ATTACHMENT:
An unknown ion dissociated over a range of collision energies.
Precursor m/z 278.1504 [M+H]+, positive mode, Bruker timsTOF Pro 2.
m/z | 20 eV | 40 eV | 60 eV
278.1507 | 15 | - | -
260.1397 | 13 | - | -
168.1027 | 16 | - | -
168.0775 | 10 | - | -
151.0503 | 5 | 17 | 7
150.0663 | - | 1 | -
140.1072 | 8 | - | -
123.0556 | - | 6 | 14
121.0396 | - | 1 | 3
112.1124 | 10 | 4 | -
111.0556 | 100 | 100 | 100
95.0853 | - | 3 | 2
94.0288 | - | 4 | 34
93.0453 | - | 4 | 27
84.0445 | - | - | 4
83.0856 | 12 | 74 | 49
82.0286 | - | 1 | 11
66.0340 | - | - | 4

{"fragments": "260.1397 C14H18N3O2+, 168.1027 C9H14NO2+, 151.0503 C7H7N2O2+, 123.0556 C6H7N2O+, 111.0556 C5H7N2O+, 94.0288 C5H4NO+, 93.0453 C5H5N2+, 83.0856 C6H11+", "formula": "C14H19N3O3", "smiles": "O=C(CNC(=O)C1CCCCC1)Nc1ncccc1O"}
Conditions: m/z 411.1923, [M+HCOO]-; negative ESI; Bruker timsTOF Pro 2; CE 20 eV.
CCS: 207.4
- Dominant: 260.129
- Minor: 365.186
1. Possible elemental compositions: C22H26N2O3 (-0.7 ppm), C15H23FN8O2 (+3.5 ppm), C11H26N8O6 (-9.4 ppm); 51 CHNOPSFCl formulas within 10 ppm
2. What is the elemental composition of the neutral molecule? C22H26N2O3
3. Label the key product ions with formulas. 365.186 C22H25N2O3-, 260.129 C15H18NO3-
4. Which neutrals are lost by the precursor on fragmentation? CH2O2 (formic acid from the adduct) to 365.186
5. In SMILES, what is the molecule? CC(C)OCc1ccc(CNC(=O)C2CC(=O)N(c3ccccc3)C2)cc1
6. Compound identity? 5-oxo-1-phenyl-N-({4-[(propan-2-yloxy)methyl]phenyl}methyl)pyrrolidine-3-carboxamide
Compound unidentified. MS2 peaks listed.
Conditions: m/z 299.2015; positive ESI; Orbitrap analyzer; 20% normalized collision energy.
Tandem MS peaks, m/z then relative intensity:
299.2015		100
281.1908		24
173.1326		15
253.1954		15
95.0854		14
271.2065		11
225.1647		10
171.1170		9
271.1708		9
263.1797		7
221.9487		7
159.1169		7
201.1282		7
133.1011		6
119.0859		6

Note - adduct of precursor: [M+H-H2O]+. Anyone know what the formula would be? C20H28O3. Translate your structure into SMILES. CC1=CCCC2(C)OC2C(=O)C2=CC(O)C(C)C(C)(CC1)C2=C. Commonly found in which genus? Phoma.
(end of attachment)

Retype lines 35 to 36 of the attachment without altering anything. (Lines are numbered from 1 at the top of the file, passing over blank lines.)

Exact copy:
Tandem MS peaks, m/z then relative intensity:
299.2015		100